Some 10 years ago, the brothers Jose Luis and Mariano Lopez were accused, along with the directors of Banco Anglo-Costarrense of contributing to the collapse of the nation’s oldest bank.
In September, 1999, in a controversial decision, then-President Jose Maria Figueres opted to close down the bank, stripped as it was of a major portion of its capital by the corruption of its management.
Prosecutors accused the Lopez brothers, through an investment corporation, Ariana Trading and Finance, of buying foreign debt of several countries, principally of Venezuela. The investment cost Banco Anglo $52 million in losses.
Although the bank’s directors and ex-manager went to prison here, the brothers fled to Chile, where they remained as nearly prisoners, unable to move internationally because of the Interpol arrest order.
But Chile refused to grant extradition on the basis that the Costa Rican charges did not constitute a crime under Chilean law. They fled 37 days before their court date after having lived here 22 years.
Their local businesses remained for years under court management due to their having fled a civil suit as well as the criminal charges. This ended only in 2009 when a deal was struck with them retaining some properties while ceding some.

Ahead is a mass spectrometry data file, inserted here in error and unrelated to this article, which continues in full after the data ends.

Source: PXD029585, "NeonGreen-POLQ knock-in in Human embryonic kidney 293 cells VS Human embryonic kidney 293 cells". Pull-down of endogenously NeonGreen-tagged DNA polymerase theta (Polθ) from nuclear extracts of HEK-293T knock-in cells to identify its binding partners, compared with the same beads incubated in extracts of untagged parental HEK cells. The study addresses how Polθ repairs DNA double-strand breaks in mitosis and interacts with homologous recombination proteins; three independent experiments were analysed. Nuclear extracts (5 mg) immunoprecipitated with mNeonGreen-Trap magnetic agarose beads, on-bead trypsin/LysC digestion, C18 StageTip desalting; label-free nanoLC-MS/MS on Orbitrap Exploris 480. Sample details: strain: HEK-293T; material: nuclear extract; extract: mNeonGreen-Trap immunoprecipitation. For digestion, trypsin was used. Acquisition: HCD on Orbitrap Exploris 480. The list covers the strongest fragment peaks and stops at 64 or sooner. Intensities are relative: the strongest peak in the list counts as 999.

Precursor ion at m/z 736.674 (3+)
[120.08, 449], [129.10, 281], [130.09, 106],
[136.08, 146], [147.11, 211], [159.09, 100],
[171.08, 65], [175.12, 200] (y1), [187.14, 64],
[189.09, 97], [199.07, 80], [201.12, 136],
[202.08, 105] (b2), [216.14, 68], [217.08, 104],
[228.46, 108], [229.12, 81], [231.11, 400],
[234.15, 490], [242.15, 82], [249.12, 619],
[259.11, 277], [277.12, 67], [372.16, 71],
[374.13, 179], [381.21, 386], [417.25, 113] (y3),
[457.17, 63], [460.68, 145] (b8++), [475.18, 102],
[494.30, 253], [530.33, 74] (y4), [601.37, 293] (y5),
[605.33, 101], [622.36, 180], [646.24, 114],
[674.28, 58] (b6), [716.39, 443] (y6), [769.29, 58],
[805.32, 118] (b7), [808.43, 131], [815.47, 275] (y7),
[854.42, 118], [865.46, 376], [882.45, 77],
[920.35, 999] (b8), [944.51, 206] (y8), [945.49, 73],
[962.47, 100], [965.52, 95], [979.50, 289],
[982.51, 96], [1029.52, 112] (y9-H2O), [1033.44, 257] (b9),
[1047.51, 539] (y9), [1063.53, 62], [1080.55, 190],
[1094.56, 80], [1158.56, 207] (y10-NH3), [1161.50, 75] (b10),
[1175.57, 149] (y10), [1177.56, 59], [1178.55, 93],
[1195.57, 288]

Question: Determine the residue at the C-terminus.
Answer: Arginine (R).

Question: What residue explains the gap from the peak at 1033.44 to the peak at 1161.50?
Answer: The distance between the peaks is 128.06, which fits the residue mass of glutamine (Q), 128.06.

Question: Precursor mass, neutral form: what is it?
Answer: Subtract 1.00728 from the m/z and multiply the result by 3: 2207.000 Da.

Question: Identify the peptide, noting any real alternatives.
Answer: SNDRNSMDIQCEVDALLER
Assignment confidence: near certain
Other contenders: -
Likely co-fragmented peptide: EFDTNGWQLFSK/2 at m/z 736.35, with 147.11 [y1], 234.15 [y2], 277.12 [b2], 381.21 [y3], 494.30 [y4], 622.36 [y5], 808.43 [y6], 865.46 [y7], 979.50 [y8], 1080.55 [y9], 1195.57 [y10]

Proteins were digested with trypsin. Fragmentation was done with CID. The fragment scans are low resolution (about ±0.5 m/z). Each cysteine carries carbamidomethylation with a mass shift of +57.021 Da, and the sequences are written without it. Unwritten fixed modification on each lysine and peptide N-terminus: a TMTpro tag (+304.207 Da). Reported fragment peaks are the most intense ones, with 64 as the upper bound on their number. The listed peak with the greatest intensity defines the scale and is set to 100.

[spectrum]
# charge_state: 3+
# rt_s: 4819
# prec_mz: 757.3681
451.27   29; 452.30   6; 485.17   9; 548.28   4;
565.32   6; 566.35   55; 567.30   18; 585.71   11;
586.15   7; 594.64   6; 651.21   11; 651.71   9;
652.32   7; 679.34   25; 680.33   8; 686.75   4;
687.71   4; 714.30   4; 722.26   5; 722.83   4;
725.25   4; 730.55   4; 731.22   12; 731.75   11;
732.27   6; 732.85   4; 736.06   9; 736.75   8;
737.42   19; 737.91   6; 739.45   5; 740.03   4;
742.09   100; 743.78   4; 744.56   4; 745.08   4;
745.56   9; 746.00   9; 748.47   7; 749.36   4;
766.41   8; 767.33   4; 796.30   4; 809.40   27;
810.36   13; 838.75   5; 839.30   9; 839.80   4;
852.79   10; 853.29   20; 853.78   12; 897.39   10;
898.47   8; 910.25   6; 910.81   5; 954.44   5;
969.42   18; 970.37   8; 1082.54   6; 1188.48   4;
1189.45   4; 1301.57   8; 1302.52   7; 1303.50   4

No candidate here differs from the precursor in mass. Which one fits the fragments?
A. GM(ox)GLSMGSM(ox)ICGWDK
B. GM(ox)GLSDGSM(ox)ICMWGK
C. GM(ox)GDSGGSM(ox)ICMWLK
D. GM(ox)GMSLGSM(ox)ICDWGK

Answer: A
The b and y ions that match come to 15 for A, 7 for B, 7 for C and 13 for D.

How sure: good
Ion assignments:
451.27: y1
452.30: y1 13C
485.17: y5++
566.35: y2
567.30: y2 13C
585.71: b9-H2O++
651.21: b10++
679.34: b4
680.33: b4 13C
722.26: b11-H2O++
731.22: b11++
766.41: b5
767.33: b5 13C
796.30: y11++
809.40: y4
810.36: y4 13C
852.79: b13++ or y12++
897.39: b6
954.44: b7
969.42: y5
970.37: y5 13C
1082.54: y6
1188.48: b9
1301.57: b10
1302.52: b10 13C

Even today, the brothers retain some businesses — La Nacion reported 28 in which they figure as directors — kept current by the efforts of their local lawyer, Francisco Campos.
Campos claims that the brothers lost $4 million in the deal with prosecutors. However, the bothers still retain an interest in Europa Motors, Yamaha, Escazu and Zapote properies and a coffee plantation in Santo Domingo de Heredia.
Far from defraying losses in the bank, the government retained farmland at Pococi in Limon province valued at a little more than $500,000. Since Banco Anglo had been nationalized, the government had to pick up the tab for depositors who were reimbursed 100%.